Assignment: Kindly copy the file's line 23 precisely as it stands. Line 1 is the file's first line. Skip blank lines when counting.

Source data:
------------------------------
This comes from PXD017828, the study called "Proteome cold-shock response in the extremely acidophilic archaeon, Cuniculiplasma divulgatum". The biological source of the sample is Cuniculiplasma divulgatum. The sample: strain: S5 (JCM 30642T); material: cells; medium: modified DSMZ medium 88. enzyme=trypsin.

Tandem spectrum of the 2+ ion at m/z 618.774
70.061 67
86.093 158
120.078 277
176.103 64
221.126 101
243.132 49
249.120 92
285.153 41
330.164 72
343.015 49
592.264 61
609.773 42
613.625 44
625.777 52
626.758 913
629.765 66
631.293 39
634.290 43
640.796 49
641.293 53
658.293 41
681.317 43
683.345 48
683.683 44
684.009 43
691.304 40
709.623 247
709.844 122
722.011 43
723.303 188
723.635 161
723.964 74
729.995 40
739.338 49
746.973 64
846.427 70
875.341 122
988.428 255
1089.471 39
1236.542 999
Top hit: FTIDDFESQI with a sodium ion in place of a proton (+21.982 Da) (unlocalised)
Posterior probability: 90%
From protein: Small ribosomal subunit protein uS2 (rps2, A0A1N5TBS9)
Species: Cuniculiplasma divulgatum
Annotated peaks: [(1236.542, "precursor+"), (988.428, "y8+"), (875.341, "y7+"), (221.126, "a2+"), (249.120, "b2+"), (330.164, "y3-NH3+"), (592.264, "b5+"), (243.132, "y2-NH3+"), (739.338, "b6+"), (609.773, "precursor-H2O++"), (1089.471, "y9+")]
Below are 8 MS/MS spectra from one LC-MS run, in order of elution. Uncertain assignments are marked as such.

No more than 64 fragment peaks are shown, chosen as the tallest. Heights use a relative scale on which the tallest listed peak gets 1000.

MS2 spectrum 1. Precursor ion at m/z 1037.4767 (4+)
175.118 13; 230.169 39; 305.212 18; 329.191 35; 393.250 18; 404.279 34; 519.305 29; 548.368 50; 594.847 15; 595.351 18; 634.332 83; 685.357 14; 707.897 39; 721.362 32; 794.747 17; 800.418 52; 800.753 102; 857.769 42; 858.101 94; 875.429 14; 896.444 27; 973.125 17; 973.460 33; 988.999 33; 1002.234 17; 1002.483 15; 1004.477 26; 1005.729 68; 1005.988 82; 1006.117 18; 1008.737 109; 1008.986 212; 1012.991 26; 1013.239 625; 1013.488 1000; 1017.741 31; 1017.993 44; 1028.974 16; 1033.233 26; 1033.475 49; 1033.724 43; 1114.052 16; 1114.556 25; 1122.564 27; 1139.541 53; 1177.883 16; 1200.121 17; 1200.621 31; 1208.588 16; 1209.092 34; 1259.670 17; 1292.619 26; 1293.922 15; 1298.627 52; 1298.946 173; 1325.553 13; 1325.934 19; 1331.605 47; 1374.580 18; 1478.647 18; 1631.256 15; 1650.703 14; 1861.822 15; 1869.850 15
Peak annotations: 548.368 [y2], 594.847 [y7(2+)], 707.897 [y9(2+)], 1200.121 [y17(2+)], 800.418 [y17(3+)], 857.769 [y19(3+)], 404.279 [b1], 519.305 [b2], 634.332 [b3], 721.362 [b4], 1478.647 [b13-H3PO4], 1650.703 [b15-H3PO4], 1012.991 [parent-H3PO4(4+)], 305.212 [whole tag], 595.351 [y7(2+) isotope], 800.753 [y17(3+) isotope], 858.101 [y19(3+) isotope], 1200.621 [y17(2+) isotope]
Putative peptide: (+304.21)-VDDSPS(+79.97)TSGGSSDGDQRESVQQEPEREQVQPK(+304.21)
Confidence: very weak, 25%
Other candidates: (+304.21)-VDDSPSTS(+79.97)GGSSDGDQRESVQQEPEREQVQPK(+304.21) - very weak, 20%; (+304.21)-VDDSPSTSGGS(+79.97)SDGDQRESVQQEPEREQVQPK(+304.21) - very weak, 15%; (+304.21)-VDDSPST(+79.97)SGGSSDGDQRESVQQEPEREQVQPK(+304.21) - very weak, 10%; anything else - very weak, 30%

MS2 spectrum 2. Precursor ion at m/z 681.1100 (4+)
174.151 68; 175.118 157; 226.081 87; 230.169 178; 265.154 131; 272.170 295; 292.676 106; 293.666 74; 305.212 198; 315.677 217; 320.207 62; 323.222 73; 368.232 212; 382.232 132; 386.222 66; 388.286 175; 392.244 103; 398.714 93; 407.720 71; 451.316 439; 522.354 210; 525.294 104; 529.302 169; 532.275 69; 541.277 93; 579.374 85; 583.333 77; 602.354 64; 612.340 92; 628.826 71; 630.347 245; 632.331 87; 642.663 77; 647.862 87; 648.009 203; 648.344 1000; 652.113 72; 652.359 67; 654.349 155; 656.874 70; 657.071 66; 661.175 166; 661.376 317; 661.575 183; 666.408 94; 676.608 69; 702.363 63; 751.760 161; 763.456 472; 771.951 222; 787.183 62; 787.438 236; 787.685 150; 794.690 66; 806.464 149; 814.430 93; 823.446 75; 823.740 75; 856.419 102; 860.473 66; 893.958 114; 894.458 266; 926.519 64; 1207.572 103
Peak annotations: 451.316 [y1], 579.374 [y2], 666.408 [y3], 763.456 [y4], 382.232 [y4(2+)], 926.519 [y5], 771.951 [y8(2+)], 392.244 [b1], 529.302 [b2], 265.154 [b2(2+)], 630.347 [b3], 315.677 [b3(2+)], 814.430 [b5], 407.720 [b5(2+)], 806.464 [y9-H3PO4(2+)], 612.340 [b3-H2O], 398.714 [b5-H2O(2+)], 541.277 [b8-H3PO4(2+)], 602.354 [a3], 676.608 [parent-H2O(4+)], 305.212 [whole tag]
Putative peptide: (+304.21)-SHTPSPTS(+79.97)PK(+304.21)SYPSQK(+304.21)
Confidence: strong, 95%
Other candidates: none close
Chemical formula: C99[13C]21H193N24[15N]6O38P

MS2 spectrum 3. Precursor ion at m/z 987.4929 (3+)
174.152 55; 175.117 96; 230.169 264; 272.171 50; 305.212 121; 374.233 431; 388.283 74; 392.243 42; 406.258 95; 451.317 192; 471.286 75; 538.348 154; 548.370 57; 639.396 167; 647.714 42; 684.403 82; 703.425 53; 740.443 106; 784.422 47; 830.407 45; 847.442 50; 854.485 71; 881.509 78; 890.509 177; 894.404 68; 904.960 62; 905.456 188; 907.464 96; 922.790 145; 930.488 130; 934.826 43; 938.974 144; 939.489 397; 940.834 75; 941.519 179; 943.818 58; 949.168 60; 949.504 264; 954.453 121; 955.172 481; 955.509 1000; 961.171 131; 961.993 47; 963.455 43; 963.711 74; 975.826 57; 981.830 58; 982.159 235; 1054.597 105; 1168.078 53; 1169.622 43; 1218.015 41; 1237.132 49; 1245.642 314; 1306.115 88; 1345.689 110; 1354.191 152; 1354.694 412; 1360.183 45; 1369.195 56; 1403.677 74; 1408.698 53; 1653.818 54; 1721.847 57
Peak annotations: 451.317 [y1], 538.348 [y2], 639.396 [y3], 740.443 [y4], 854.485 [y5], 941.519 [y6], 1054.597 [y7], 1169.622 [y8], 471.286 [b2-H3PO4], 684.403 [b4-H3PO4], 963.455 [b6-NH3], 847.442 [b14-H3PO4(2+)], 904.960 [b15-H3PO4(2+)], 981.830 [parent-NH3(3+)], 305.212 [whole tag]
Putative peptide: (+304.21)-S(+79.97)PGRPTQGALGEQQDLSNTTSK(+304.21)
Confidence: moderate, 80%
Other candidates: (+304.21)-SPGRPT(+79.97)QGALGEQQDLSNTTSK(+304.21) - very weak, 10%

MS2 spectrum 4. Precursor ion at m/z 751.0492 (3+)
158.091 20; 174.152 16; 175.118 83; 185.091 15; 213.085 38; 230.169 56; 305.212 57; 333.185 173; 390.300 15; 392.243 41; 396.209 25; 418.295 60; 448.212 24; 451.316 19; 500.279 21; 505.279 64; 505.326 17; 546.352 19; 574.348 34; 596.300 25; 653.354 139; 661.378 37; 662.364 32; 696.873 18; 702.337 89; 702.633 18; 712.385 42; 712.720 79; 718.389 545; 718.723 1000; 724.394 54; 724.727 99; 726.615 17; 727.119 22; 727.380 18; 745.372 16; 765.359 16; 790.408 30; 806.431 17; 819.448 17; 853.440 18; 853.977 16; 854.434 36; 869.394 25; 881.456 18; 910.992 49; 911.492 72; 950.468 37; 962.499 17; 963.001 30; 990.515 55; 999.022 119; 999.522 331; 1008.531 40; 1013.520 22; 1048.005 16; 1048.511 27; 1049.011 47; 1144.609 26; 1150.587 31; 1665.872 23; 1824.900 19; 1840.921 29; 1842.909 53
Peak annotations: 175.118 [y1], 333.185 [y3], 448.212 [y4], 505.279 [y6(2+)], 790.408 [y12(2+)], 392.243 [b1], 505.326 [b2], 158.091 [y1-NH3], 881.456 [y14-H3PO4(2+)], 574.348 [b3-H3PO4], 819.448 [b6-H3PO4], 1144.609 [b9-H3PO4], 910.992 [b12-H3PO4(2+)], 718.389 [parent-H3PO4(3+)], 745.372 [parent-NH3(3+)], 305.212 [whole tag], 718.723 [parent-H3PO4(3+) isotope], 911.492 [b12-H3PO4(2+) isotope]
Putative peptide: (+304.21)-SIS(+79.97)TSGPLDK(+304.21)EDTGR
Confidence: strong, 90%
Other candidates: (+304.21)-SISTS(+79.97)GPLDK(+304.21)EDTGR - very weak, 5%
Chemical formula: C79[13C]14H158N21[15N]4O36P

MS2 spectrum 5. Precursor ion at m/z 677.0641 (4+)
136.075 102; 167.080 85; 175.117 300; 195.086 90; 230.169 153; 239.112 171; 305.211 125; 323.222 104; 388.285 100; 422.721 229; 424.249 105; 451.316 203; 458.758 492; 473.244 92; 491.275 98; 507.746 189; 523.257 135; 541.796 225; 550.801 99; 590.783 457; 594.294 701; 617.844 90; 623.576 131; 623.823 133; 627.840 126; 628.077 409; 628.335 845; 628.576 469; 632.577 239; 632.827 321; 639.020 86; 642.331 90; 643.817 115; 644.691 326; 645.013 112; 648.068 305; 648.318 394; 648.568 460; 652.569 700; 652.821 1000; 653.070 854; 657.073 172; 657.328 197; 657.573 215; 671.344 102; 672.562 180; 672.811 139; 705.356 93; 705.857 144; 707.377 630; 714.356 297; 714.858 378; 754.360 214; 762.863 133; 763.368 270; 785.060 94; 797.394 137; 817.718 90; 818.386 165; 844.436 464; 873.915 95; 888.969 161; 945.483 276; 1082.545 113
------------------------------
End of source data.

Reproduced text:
658.293 41